Having spent 9 years overseeing an HR function for a large law firm in the Middle East, I know better than most the very considerable pressures that in house recruitment teams are under. When lawyers leave or levels of business activity outstrip current resources, Partners understandably need replacement/new lawyers quickly. As HR teams have been decimated over the years, recruitment functions are invariably stretched to maximum capacity and will typically enlist the help of specialist legal recruiters such as ourselves to assist them with their search. Briefs are then quickly distributed to external recruiters. Briefs are invariably classed as ‘very urgent’ which reflect the pressures being put on in house teams by Partners who worry about how they are going to maintain and develop their fee earning activities at that moment in time.
All of this will be familiar to those who work in recruitment and is nothing new. However, of course we all know that recruitment is never quite as straight forward this. After the urgent requests for candidates go out and recruiters spend days/weeks targeting suitable candidates, low and behold some dynamics may well be changing back in the client law firm. Perhaps the critical need to backfill a position is no longer as critical as client work has started to tail off. Perhaps the firm has subsequently undertaken a strategic review that requires all recruitment to go on hold. Perhaps an internal transfer from another location or Practice is now being considered or perhaps a CV that has come in directly to the firm is now being considered instead.
Once an external search has been instigated, it is clearly impossible for an internal recruitment team to know exactly how it will play out and whether the need will still be present weeks or months later. Esconsed as I am now on the other side of the fence, I can see that there is often little understanding of the enormous effort that goes into any candidate search or indeed recognition that our candidates need to be kept in the loop if there is a changing dynamic. I must confess that I was guilty of this myself and certainly had little time for ongoing dialogue with recruiters. Once a search had been initiated, my primary concern was the flow of suitable CVs and managing the relationships with internal stakeholders. If a recruitment process was subsequently cancelled by the Partners or put on hold, this would usually result in a sigh of relief from the internal recruitment team. The need to fully brief recruiters on what may have happened and why the search is no longer live was often the least of our priorities.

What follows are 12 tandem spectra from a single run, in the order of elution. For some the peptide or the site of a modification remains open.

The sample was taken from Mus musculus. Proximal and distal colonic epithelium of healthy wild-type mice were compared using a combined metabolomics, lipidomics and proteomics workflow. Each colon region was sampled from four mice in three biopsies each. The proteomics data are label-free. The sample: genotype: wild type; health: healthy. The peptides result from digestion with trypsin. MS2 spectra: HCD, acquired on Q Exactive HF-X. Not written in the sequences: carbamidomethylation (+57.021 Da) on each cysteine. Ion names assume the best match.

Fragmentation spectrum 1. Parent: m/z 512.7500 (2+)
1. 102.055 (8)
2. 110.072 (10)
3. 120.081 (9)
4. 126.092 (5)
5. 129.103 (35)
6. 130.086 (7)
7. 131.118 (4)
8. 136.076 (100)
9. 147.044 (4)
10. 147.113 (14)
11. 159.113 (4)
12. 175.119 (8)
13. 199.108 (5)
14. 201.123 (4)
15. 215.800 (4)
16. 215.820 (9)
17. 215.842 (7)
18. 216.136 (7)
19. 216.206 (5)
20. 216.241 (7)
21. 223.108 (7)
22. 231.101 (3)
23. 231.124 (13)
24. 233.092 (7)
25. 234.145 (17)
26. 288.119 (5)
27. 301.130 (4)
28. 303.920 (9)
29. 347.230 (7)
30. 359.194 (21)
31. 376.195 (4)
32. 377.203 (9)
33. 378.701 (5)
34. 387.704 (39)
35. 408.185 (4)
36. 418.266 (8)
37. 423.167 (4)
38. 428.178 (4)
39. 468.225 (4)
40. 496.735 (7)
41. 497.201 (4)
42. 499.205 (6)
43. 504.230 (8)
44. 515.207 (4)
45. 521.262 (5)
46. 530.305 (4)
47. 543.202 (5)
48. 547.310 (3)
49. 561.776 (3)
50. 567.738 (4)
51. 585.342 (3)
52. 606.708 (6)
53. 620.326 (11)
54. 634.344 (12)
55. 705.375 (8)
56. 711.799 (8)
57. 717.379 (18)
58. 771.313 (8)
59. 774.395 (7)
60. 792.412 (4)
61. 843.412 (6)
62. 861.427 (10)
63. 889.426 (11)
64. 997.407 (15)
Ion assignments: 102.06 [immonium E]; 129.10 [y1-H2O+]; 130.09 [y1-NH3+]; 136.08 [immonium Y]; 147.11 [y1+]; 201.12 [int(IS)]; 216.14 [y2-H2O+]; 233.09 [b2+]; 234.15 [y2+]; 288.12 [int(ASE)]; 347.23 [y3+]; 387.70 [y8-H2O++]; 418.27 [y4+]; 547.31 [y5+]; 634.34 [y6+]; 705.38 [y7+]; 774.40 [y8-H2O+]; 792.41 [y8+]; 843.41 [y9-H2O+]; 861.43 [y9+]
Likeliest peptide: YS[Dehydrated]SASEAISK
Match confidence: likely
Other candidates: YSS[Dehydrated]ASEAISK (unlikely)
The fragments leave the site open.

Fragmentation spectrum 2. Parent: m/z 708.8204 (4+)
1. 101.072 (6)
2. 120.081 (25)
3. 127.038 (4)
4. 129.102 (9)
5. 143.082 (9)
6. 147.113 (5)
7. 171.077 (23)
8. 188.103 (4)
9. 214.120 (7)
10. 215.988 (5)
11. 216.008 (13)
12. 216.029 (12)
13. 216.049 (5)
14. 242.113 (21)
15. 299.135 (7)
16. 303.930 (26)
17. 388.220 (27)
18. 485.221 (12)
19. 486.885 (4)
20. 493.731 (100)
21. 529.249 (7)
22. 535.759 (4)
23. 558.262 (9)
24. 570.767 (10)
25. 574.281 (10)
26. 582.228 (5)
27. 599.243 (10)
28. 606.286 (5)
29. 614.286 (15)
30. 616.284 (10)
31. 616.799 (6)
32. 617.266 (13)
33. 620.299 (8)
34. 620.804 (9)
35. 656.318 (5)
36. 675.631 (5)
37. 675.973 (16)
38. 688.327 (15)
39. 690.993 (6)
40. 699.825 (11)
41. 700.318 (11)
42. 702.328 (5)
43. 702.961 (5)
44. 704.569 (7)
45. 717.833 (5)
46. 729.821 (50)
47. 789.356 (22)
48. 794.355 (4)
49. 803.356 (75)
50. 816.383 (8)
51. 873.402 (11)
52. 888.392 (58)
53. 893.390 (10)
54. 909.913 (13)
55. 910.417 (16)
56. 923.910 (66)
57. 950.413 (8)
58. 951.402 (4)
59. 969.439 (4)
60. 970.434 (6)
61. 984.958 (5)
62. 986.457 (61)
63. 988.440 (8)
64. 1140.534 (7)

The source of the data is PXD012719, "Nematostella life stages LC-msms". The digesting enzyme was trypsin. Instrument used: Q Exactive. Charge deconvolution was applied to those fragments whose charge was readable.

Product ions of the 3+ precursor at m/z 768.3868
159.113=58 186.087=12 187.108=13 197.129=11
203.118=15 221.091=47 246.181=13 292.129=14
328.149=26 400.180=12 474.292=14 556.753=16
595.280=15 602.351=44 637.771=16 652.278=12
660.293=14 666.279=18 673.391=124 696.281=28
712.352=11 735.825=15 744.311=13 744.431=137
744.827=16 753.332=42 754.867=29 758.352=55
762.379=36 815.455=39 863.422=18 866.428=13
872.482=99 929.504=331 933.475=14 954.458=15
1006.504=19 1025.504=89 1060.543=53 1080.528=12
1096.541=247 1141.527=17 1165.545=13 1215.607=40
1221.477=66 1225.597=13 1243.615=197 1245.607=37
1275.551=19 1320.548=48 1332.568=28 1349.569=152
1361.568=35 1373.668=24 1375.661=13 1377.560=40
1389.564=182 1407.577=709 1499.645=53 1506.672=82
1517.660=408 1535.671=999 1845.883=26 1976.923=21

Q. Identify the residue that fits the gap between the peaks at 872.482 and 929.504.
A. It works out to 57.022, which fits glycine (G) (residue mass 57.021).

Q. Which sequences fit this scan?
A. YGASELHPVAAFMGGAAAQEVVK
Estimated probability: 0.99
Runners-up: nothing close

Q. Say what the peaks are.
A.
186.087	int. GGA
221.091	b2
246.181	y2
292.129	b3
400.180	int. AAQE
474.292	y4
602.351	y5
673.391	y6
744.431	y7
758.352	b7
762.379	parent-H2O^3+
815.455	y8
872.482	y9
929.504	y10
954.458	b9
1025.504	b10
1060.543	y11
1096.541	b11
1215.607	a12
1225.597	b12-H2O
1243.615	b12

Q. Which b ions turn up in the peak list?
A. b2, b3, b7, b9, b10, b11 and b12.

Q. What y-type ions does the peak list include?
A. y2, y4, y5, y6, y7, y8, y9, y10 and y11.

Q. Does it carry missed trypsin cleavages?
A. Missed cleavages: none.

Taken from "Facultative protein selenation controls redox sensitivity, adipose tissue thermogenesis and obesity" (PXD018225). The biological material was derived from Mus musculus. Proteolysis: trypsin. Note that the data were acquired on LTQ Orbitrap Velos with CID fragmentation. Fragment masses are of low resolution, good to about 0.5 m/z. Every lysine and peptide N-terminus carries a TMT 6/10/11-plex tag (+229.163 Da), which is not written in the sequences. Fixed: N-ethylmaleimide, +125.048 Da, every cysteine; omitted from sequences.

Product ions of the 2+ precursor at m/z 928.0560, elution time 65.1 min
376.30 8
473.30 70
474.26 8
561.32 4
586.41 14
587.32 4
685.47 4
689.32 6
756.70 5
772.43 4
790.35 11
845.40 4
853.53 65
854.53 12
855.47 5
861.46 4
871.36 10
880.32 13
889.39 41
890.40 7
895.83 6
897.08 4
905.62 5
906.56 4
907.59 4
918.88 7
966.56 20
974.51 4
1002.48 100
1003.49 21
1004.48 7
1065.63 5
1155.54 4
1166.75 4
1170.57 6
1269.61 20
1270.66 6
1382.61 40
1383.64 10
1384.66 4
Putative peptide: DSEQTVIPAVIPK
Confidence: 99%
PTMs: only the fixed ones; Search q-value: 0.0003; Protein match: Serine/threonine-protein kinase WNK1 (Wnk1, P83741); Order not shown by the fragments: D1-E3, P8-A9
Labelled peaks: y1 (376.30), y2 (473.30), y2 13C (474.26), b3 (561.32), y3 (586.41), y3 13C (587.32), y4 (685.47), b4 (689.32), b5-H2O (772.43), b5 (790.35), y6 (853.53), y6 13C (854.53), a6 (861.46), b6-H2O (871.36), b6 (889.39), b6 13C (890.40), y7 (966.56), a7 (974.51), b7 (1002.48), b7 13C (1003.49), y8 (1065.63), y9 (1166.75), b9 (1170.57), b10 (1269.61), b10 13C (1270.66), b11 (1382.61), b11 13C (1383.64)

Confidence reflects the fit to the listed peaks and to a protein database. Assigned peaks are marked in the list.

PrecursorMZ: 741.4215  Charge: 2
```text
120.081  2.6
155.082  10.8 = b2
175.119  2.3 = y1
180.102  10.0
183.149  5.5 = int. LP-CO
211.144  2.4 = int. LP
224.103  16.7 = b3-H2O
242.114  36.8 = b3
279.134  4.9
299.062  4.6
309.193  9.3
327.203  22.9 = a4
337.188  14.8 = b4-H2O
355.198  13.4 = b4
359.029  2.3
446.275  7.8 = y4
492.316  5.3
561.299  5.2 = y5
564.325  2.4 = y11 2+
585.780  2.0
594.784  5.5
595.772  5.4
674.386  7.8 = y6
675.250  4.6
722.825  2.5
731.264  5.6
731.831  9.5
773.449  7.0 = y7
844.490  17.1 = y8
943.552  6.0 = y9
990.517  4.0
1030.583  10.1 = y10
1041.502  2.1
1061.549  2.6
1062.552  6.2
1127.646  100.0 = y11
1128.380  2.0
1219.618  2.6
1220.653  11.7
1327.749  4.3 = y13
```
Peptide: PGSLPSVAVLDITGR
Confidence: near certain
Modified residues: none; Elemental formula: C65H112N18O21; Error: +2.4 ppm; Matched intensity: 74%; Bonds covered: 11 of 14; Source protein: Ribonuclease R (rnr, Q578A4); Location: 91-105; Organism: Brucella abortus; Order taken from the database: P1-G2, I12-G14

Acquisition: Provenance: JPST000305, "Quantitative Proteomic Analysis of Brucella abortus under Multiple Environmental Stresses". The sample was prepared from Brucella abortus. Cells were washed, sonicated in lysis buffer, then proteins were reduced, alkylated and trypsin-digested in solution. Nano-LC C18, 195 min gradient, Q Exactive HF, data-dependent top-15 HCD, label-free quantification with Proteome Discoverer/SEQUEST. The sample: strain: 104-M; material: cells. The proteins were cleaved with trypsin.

I now recognise that approaching candidates for roles is a lengthy and time consuming process. In effect, you are using a mix of consultancy skills to show how a role might be beneficial for their future career and market knowledge to show the benefits of a move at a particular moment in time. Although many approaches will be unsuccessful, when you finally do manage to get a candidate who is excited about the prospect of the role you have an offer, it becomes extremely challenging to explain what has happened should that role be subsequently withdrawn or put on hold. Understandably, candidates expect to know more about why this has happened or else we ourselves risk losing total credibility in their eyes. This situation is amplified if they have already been for interview and everything seems to be on track.
The fact that recruiters have invested a lot of time in a process which gets aborted is simply the reality of the recruitment business. The issue that some internal recruitment teams need to understand better is the importance of showing decency to those suppliers who they have engaged with for a search. Not for the reason that they will have lost out on a placement but for the reason that candidates have invariably vested their emotions and time in the role the firm was originally advertising.
In the same way that there are good and bad external recruiters, there are many excellent internal recruiters who do appreciate the reputational damage that poorly handled recruitment processes can create both with the recruiter but more importantly with candidates but not all see it this way.
The fact that these candidates are lawyers and potential brand ambassadors can easily be over looked, as can be the fact that they will in turn know many others who they can vent off to if they feel poorly dealt with. First and foremost candidates are people who need to be treated reasonably. They have a right to know a little more than the standard “we have decided to pull the vacancy” if they are to be left with a good impression of the firm. When I refer to internal recruiters showing more “Christmas spirit”, what I really mean is that they should be more giving when it comes to sharing meaningful information that can help recruiters ‘keep the faith’ with candidates when things don’t work out as planned. Recruiters are primarily trying to match suitable individuals for the requirements that firms have. These requirements may at times be transient but the individuals will remain within the legal sector for many years to come and they do remember how well they have been treated by others.
As we approach Christmas, I for one hope that all of us who are involved with legal recruitment recognise that beyond our own interests lie those of the candidates who we have engaged with. The whole match making process is nothing without them. If we recognise and appreciate this, we will all be singing from the same hymn sheet which is especially pertinent at this time of the year!
Chris Lipscomb is a Director at Blue Pencil Legal and the former HR Director of Al Tamimi, the largest regional law firm in the Middle East. Aside from advising clients on suitable candidates for their opportunities, Blue Pencil provides interview skills training and coaching/development for lawyers in the UK and globally.